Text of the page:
after all, are completely dependent on you for their survival and
development. Taking the time to be a good parent has its benefits,
but it comes at the cost of time and energy that could be spent for
other positive purposes.
As a Christian, I have known for a long time the apostle Paul's
teaching that it is the single person who can put the Kingdom first
and the married person who must tend to family matters. I struggle to
know how to simultaneously honor my responsibilities as a husband and
dad, and "hate" my wife and kids for the sake of the Kingdom.
It is easy to settle when you're a parent - to settle for a
comfortable, decent middle-class lifestyle, to put your time and
talents on the sideline and close ranks so that your kids are OK. I
don't think that's what the Bible or these times demand from us.
It is equally easy to neglect your family obligations in the pursuit
of ministry activity, as if being a bad husband and father becomes a
badge of honor, a demonstration that you are sold out for God. There
is nothing honorable or godly about that kind of approach.
I am guided in this dilemma by a former mentor of mine who regularly
prayed to God that she would not treat either her kids or her ministry
as a god, but that in fulfilling her responsibilities to both she
would treat God as God. This is a good word. For to be a parent is a
noble calling, but no matter how hard we work and study to be better
at it, it is God who is our God in our parenting. And it is the same
with whatever skills and opportunities and vocations we have.
I recently finished a book written by a child psychologist who quoted
two significant studies performed in the middle of last century. One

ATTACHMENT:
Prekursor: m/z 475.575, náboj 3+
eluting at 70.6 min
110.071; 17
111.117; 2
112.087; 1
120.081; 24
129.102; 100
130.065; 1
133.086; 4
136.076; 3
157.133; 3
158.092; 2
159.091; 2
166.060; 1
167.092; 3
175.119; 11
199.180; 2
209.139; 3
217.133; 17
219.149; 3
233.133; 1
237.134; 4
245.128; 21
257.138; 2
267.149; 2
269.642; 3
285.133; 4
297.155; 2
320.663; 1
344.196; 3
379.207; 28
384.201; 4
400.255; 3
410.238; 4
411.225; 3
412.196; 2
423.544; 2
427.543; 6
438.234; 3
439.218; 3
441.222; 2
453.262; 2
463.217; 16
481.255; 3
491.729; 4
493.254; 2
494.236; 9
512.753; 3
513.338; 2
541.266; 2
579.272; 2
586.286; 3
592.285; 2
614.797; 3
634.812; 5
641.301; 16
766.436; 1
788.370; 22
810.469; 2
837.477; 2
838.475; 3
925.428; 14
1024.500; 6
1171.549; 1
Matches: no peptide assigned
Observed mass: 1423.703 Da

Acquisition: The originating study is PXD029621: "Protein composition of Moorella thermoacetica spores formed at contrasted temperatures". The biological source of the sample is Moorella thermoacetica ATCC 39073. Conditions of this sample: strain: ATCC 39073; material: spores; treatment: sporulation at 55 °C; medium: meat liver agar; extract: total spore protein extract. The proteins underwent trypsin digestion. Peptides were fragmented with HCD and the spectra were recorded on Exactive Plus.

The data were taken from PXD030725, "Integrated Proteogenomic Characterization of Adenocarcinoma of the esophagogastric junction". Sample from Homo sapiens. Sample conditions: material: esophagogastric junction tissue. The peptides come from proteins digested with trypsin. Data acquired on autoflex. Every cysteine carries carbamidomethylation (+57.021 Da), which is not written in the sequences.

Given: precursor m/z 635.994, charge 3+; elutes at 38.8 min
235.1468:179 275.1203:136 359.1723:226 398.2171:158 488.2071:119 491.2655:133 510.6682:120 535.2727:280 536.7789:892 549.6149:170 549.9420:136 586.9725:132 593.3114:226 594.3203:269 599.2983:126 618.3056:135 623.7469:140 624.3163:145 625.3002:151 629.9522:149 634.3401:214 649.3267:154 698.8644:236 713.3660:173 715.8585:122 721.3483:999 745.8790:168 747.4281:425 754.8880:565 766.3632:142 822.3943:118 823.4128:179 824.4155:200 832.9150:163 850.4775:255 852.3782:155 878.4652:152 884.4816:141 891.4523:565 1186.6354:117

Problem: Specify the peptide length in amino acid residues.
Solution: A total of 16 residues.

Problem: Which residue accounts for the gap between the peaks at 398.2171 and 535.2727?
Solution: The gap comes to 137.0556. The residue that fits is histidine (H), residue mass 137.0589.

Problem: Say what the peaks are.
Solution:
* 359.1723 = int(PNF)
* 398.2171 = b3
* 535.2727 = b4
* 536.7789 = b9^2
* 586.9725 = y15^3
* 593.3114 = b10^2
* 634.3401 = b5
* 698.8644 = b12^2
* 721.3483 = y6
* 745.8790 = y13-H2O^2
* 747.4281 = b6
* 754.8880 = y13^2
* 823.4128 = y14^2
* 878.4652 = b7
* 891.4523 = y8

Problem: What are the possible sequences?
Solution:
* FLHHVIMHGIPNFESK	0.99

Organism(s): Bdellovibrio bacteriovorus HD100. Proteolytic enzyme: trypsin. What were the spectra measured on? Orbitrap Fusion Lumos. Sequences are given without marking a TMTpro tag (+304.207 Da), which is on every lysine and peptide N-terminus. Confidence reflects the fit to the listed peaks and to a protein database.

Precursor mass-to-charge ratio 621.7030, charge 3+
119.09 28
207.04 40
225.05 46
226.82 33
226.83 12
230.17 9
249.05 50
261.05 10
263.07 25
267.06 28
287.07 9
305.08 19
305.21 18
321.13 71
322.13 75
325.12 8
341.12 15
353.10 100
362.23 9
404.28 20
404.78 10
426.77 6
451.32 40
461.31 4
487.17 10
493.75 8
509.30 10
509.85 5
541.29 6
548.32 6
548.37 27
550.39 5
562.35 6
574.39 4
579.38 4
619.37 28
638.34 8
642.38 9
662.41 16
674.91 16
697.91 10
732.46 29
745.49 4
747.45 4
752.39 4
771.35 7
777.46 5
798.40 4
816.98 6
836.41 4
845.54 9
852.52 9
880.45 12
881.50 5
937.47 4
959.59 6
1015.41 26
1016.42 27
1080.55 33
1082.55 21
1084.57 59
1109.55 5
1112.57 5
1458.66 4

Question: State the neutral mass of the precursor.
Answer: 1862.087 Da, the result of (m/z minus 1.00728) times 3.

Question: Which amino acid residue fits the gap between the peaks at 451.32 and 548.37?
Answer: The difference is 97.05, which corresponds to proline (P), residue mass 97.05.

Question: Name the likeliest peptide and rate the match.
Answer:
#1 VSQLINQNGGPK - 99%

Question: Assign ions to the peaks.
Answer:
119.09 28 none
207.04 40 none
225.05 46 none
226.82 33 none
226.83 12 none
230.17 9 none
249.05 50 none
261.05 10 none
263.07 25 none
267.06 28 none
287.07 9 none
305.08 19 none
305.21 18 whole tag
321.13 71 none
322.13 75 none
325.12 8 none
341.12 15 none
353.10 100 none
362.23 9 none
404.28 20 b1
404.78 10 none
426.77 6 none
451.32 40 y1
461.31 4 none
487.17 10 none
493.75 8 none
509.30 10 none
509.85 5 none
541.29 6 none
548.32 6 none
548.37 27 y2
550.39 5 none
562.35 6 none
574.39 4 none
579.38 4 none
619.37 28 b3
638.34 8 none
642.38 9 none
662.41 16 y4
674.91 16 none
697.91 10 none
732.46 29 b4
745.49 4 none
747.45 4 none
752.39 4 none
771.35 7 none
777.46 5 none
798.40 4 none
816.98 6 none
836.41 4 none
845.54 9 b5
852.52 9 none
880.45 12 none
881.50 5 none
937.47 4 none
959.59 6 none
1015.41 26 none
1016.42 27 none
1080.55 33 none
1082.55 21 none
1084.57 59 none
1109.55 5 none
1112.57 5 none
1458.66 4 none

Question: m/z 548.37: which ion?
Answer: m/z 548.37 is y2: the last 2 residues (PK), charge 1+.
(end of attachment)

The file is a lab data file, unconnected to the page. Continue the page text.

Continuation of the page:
study found that during the bombing of London in World War II, those
kids who fled but were separated from their parents fared
significantly worse over time than those kids caught in the violence
but remaining with their parents. Another study found that orphans
cared for in a particular world-class institution did better than
orphans in other institutions but worse than normal kids who lived
with their parents.
I think of these two studies because they remind me that no matter how
good we are when it comes to looking out for kids, the best thing we
can hope for kids is that they have loving parents. In that sense, me
taking the time to be a good dad to my kids is more productive, in a
global sense, than me taking the time to do things for other kids.
On the other hand, part of me being a good dad is setting an example
for my kids, and part of being a good example is being charitable and
compassionate. Doing stuff outside my family, like working a
meaningful job and ministering in the church and performing community
service and giving to worthy causes, while it diverts time and
resources from my kids, also builds my kids by helping them see what
are the right expenditures of time and resources.
Again, though, I will return to the wise words of my mentor. It is
always good to expend time and resources in ways that are productive
both for the kids and for the Kingdom, but better still to do it in
ways that affirm that God is God of both and God of me. Easier said
than done, right, parents? Yet let us seek to do just that.